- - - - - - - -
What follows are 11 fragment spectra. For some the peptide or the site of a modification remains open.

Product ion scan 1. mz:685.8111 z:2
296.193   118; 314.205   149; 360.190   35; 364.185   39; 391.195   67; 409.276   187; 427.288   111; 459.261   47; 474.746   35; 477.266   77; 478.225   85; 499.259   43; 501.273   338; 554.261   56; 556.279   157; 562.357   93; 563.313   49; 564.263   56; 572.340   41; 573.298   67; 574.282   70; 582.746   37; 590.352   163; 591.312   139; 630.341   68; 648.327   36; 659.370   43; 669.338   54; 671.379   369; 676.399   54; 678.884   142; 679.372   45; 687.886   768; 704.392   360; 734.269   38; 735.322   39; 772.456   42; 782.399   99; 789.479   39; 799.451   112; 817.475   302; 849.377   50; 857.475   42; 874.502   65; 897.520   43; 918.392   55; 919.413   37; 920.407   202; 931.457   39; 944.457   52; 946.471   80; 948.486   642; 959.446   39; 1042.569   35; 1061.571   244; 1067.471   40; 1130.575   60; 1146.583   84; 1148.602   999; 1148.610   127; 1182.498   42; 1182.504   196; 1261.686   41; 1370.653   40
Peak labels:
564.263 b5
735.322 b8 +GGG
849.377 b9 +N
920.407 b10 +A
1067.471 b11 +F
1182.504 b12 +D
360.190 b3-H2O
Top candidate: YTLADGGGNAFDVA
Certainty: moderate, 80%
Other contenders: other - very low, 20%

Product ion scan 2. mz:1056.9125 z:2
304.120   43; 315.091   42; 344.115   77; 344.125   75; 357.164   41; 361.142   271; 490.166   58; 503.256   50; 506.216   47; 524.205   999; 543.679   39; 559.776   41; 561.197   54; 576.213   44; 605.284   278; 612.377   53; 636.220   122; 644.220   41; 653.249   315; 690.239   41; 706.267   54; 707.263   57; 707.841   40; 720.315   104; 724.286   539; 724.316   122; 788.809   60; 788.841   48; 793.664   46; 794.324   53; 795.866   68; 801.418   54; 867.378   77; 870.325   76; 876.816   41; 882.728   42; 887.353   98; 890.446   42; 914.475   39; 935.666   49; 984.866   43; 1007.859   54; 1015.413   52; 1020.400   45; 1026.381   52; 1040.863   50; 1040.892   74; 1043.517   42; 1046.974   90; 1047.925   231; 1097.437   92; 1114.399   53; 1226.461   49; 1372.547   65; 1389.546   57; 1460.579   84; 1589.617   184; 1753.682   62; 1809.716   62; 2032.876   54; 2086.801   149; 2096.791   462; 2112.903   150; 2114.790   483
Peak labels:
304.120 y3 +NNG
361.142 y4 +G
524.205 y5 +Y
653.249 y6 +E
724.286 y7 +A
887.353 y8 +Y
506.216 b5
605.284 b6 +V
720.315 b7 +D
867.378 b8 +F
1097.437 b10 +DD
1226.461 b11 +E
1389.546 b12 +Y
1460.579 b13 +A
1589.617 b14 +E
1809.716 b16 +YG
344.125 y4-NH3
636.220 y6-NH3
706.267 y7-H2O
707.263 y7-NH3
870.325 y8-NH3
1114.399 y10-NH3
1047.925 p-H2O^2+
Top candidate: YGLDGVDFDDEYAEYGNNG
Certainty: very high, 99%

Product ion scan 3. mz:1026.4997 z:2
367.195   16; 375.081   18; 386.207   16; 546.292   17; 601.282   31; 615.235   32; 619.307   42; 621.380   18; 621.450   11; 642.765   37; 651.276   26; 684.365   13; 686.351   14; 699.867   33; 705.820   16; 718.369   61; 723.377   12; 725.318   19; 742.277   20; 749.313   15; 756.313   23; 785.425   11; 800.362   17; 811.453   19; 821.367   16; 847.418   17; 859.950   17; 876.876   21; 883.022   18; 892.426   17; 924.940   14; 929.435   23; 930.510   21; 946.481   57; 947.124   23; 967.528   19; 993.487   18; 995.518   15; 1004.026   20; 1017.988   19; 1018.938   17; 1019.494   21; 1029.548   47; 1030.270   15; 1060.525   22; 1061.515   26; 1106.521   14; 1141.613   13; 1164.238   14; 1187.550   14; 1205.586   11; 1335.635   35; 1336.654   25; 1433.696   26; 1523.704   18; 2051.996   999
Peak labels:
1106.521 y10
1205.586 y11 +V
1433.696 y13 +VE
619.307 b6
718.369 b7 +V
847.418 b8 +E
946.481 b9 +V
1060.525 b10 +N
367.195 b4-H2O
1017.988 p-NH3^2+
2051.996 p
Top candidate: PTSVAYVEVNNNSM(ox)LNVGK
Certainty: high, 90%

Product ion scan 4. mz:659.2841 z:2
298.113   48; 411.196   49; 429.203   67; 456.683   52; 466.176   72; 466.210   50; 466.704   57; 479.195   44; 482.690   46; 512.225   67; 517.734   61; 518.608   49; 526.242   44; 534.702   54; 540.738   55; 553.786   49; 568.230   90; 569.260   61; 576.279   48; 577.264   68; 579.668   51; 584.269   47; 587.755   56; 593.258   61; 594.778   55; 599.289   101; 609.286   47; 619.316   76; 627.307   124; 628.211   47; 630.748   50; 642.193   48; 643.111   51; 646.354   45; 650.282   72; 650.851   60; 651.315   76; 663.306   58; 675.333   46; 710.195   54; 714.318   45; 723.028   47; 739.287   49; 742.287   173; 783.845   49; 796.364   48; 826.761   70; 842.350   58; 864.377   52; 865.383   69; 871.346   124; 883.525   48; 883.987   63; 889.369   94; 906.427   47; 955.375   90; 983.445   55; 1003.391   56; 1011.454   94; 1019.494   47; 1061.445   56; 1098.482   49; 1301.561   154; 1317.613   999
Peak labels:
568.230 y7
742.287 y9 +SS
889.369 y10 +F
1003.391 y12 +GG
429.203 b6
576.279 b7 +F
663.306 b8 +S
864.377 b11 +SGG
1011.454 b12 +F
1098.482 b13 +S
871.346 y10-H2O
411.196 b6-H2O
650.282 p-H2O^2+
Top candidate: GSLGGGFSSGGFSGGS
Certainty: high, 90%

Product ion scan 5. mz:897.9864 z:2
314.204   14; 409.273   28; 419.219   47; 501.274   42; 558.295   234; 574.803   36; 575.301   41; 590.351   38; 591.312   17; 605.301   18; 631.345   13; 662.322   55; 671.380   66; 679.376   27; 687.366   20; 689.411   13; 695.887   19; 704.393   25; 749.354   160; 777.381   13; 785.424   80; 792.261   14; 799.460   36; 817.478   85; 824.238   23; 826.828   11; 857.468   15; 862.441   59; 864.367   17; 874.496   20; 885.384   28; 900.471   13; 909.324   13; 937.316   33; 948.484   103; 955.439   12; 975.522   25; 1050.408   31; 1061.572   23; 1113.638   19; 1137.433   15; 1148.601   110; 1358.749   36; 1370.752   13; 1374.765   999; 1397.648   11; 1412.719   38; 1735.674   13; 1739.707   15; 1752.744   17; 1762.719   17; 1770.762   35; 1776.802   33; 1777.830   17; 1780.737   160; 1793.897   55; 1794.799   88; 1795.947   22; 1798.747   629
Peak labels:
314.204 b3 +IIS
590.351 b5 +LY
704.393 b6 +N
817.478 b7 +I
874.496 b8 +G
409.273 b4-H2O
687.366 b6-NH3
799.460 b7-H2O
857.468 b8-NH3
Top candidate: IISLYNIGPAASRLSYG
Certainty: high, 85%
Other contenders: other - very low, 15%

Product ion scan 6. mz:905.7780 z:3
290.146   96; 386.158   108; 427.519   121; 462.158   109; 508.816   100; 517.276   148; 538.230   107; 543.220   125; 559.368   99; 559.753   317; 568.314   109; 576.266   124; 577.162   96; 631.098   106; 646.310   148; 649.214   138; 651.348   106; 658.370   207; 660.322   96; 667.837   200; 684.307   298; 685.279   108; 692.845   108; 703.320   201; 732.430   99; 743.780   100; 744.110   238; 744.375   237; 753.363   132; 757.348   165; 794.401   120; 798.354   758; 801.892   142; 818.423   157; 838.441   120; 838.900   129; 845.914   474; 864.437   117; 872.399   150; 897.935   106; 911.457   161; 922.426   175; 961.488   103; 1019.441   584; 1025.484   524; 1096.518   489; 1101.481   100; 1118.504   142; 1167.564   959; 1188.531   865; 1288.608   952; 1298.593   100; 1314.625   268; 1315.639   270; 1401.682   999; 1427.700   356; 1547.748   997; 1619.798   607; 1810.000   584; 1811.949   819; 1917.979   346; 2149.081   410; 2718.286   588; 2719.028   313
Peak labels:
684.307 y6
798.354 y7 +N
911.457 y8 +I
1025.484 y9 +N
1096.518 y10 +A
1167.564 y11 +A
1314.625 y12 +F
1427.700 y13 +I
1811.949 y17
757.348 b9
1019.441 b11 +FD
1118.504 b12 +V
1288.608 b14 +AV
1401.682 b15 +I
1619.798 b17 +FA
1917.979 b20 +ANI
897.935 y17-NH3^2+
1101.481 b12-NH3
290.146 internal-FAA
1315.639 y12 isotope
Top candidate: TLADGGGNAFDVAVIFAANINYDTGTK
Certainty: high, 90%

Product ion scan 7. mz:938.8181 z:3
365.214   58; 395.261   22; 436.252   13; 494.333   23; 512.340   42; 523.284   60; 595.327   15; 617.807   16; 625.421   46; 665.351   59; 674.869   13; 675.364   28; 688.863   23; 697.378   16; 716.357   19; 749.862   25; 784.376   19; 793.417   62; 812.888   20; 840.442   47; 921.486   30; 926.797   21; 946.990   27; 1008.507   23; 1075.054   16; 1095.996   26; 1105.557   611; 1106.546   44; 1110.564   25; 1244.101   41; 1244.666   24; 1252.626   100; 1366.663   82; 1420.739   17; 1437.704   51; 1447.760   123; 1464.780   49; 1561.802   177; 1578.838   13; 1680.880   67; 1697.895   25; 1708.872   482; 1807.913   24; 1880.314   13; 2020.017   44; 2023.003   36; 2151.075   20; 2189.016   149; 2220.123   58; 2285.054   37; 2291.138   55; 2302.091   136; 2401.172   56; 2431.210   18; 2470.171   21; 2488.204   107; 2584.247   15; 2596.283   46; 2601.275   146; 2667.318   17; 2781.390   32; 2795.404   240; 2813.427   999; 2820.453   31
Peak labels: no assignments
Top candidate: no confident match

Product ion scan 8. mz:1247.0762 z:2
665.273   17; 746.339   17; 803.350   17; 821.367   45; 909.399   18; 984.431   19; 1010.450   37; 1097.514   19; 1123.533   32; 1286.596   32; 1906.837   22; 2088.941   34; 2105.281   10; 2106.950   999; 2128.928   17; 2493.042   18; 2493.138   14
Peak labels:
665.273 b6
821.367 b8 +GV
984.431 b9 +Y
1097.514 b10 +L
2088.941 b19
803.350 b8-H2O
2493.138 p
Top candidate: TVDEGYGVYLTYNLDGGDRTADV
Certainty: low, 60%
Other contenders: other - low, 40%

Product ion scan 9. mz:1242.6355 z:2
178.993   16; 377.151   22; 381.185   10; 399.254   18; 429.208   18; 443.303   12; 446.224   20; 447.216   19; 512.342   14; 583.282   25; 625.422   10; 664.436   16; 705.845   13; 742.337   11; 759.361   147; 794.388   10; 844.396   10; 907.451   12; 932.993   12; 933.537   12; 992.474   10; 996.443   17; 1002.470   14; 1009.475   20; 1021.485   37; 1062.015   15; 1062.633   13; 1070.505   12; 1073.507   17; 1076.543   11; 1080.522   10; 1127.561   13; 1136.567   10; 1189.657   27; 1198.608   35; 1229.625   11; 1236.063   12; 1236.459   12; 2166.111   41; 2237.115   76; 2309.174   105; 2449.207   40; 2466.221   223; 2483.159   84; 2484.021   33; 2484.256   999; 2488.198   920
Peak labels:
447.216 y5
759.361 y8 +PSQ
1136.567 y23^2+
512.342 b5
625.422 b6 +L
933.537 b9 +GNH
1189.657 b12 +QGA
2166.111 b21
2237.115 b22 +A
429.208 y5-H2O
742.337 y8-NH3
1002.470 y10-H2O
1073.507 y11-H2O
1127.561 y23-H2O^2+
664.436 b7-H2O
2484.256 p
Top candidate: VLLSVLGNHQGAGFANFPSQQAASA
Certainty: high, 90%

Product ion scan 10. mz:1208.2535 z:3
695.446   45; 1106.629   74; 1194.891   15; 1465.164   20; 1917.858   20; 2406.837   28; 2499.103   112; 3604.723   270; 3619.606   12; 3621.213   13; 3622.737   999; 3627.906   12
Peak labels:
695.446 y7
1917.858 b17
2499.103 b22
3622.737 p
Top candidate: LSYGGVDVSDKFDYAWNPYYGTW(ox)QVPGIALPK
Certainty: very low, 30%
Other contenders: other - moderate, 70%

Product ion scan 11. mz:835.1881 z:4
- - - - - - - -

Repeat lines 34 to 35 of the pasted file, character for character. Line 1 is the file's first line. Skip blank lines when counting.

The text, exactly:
344.125 y4-NH3
636.220 y6-NH3